The fragile peace the BLUs established with the REDs under the premise that at least they weren’t robots out to steal their jobs disappeared as soon as it became clear that the situation was not as dire as anyone had feared, and that both sides could handle the worst that Grey threw at them without having to grit their teeth and work with those they’d been trying to kill for what felt like years. Both sides had tried to be somewhat civil about parting ways, but it wasn’t quite possible to do so without a fight breaking out. At least nobody died.
After that, things chugged along just fine, with the BLUs taking the occasional break in the action to broadcast the day’s kill count from wherever they were holing up now—and the REDs, not to be outdone, always did their best to equal, if not exceed, that kill count and make the appropriate counter-report whenever that was accomplished. Both sides must have destroyed hundreds of those robots, perhaps even cracking quadruple digits, before somebody somewhere thought to change tactics and have the mechanical abominations proclaim their non-murderous intentions before herding them into the kill-zone where they would be shot, exploded, set on fire, bludgeoned, stabbed, or some combination thereof, and even after that countless more of the things ended up as scrap metal before the stalwart defenders at long last got tired of the easy pickings and let one lone, trembling robot through.
The initial reaction to the announcement that Grey had succeeded in a non-hostile takeover of Mann Co.—and therefore they were all now even more unemployed than they had been before—was, of course, disbelief. The enemy had never displayed any particular cunning, subterfuge, or indeed even thought to the way they had attempted to destroy their human counterparts, and it seemed too impossible that the war had not been decided in the trenches but far away in Saxton Hale’s office, or that the epitome of Australian manliness had given up without so much as a fight.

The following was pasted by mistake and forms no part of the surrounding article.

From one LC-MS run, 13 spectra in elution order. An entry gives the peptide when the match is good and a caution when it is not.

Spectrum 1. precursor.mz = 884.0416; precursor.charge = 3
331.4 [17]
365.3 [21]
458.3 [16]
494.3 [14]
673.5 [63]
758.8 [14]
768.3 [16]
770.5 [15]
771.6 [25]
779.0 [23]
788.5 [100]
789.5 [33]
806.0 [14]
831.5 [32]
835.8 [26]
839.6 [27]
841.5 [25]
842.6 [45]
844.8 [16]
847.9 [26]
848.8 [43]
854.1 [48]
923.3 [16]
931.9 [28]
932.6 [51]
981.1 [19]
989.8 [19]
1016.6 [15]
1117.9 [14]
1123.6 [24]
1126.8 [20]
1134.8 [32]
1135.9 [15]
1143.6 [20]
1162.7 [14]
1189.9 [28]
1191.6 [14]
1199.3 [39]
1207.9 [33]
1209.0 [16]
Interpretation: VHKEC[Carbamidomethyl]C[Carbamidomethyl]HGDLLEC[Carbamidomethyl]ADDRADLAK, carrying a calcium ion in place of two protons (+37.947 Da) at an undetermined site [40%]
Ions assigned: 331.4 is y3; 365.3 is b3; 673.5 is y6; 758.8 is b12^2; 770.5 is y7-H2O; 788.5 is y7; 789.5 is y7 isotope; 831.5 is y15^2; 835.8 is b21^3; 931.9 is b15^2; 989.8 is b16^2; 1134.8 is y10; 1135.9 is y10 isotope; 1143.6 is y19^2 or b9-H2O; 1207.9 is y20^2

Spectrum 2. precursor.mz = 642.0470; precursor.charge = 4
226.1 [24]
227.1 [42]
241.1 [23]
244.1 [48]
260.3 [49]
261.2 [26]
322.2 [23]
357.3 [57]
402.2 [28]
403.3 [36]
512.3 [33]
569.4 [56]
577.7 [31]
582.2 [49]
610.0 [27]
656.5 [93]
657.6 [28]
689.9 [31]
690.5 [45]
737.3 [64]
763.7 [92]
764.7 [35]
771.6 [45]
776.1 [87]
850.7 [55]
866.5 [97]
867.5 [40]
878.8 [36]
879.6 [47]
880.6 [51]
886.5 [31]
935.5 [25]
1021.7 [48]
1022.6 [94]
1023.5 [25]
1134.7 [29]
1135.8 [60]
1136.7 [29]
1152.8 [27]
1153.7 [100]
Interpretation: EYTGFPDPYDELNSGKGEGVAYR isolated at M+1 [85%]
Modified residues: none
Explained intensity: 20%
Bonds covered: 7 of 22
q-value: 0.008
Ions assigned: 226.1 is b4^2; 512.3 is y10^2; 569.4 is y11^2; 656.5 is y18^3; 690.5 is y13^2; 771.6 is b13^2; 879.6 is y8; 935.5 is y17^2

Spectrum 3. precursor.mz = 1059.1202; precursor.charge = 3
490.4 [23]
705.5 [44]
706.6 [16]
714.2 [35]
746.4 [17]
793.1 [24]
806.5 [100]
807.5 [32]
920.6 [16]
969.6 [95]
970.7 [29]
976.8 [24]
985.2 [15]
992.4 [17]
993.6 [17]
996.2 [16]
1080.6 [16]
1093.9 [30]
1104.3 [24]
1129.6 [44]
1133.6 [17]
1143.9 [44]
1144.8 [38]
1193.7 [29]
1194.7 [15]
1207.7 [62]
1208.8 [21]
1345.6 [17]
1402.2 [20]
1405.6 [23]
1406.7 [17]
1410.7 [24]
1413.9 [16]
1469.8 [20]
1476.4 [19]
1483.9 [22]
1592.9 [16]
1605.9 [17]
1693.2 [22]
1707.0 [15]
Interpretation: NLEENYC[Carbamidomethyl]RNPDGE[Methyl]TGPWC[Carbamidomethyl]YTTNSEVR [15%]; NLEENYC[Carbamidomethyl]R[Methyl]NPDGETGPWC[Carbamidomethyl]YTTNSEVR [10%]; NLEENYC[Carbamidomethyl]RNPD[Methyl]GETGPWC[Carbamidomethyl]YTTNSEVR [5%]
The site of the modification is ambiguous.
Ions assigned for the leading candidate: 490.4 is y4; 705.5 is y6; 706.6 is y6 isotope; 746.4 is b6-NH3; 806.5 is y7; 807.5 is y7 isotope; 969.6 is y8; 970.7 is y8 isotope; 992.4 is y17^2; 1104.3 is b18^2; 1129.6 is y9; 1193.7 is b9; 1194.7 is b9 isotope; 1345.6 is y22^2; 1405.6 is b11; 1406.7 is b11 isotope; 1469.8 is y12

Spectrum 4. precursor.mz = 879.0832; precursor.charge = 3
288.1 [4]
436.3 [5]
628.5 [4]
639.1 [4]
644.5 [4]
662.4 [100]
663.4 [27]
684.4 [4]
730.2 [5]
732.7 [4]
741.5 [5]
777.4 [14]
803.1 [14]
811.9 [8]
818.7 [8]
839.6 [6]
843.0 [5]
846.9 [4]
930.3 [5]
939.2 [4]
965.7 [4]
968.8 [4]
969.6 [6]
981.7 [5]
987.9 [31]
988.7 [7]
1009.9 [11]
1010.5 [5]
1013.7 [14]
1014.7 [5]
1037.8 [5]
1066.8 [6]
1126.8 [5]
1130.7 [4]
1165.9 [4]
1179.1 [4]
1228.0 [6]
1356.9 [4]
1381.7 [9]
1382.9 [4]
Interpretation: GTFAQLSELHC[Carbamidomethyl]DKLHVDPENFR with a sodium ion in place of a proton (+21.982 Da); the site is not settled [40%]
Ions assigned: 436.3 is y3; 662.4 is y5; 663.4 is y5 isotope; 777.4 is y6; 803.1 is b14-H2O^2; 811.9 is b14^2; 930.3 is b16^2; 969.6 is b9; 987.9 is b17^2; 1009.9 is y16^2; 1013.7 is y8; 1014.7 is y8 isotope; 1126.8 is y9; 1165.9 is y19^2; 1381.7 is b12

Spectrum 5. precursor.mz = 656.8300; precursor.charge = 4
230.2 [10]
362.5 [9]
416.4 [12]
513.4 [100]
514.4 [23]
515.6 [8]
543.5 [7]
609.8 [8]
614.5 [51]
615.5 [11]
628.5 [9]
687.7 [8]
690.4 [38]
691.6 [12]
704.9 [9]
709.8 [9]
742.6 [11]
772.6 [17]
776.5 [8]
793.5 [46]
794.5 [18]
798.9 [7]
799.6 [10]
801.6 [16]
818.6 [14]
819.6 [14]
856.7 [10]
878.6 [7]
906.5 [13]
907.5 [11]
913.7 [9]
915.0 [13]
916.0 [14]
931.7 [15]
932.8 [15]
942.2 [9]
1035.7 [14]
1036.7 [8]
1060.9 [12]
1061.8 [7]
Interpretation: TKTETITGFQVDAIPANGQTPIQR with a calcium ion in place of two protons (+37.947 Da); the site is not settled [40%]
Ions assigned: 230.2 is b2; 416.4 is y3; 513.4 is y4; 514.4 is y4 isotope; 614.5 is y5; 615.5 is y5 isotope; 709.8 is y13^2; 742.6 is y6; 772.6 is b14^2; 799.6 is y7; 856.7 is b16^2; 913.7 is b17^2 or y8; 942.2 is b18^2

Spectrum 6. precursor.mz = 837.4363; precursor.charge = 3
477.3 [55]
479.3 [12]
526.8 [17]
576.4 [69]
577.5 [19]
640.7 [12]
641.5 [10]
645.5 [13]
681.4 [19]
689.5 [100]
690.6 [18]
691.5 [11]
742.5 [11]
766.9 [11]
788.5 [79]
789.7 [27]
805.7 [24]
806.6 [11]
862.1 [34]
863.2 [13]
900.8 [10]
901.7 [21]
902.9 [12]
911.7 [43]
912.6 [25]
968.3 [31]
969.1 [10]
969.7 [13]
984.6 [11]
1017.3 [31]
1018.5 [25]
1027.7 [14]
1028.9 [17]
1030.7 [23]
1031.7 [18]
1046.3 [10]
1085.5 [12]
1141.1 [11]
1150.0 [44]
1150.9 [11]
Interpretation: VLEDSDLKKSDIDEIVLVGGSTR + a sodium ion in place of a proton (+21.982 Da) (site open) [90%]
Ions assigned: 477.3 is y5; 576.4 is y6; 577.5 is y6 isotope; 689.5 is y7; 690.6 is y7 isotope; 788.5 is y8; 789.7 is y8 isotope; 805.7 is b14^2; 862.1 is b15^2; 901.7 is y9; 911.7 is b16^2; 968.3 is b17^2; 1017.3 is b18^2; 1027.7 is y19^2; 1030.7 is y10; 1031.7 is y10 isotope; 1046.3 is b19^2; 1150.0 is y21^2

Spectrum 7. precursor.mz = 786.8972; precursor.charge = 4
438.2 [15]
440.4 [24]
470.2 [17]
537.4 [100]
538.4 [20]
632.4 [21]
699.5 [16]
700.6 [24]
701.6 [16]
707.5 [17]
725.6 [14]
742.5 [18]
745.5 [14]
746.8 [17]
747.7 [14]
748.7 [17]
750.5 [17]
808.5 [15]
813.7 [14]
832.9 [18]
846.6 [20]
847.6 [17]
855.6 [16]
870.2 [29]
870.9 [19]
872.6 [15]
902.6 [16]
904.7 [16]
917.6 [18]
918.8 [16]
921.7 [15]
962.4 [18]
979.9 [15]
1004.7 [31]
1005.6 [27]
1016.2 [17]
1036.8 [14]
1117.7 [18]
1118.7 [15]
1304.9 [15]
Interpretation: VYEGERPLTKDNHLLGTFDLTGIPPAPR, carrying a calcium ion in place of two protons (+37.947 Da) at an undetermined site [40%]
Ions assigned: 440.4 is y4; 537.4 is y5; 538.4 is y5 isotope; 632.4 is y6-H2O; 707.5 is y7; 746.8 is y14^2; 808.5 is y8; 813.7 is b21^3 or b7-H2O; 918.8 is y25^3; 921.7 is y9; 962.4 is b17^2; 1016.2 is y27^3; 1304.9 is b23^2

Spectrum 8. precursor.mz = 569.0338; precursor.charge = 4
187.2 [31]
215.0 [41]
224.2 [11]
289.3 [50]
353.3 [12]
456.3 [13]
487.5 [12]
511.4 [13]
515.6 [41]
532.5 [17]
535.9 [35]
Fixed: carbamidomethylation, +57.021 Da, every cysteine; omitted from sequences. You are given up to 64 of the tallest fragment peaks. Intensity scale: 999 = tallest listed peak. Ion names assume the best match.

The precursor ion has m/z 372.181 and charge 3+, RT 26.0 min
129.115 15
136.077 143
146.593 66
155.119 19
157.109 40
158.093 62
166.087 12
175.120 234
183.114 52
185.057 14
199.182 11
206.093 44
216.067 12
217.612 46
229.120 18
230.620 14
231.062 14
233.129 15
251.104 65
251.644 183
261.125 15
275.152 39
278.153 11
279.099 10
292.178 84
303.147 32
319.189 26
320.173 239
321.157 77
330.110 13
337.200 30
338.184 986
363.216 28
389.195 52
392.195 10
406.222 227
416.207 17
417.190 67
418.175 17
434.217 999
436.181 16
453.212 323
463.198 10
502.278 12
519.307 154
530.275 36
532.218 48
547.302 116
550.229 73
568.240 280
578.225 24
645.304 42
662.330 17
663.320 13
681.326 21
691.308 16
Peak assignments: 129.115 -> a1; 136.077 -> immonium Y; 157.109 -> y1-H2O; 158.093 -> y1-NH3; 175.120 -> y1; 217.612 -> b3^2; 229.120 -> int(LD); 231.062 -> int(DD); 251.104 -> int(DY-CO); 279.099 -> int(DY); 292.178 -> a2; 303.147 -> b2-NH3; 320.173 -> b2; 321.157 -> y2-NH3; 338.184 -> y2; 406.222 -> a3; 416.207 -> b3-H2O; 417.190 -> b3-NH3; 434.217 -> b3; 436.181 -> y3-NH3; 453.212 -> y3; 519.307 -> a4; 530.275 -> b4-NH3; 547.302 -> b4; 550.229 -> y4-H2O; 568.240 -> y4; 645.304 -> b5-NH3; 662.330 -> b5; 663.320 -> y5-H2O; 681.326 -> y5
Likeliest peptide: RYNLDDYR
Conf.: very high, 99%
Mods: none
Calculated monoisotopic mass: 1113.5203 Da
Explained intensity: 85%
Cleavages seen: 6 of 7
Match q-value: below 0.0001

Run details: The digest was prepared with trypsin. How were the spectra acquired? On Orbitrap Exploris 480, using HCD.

But when, after the message of regime change had gotten across and not one single robot appeared on the horizon, no further orders came from the Administrator, Miss Pauling could not be reached, and even the REDs were silent, everyone had to admit that maybe the status quo had once again changed in a total, irrevocable manner. A few of them floated around the idea of taking matters into their own hands; though nobody had any problems with cutting down swaths of robots and whoever was staffing the Mann-co offices (and if any of them were quislings who’d turned traitor just to keep taking a paycheck, then they deserved an express ticket to hell), none of them were all that eager to bring harm or even the threat of harm to a little girl.
In the end, like the REDs that must have jump ship long beforehand, the mercenaries of BLU also decided to part ways, move on with their lives, and hope for the best. This meant several days of drunken carousing as they reminisced and made plans, and several more days of recovering from the epic hangover, but once all the goodbyes had been said not a single human presence was left amid the sprawling lands that had been fought over for centuries.
The first thing Scout had packed up and shipped back home was all of his hats, somehow all crammed into a single (enormous, but nonetheless not quite big enough) box. His bats he was taking himself—like hell he’d trust anyone else to take care of his babies—and he hadn’t made up his mind about the rest of his crap, but he’d for sure earned those hats, along with the huge-ass paycheck that meant Ma didn’t ever have to work another day in her life again, and that he could take her and the whole rest of the clan, why the hell not, on the world-spanning vacation he’d promised her.
He wondered if he should take one of his brand new uniforms home, just in case things picked up again (somehow), or maybe just to put it in a nice frame and have it sit on his bedroom wall. He still remembered how it had felt putting it on for the very first time and almost crying because he couldn’t remember if he’d ever worn something that wasn’t a hand-me-down, and here he was standing in custom-fitted clothes that made him look like the baseball player he’d always dreamed of being but couldn’t ever hope to accomplish because finishing school—even if that meant being on the varsity team—proved to be too much of a hassle. Of course, once he got into the swing of things he must have gone through like a million of the identical shirts, pants, and socks, but every so often he’d still feel a bit of nostalgia whenever he put on a new set of clothes and traced his finger around his class emblem for good luck before rolling up the sleeves so they wouldn’t go flapping in the wind when he ran.
After an agonizing back and forth, he settled on taking one primary and secondary weapon each, stashing the rest back in the respawn locker and letting Engie have as much of the ammo as the other man wanted. Unlike the others, Scout was planning to travel in style and book a personal jet, and it wasn’t worth the trouble or the cost to take everything with him.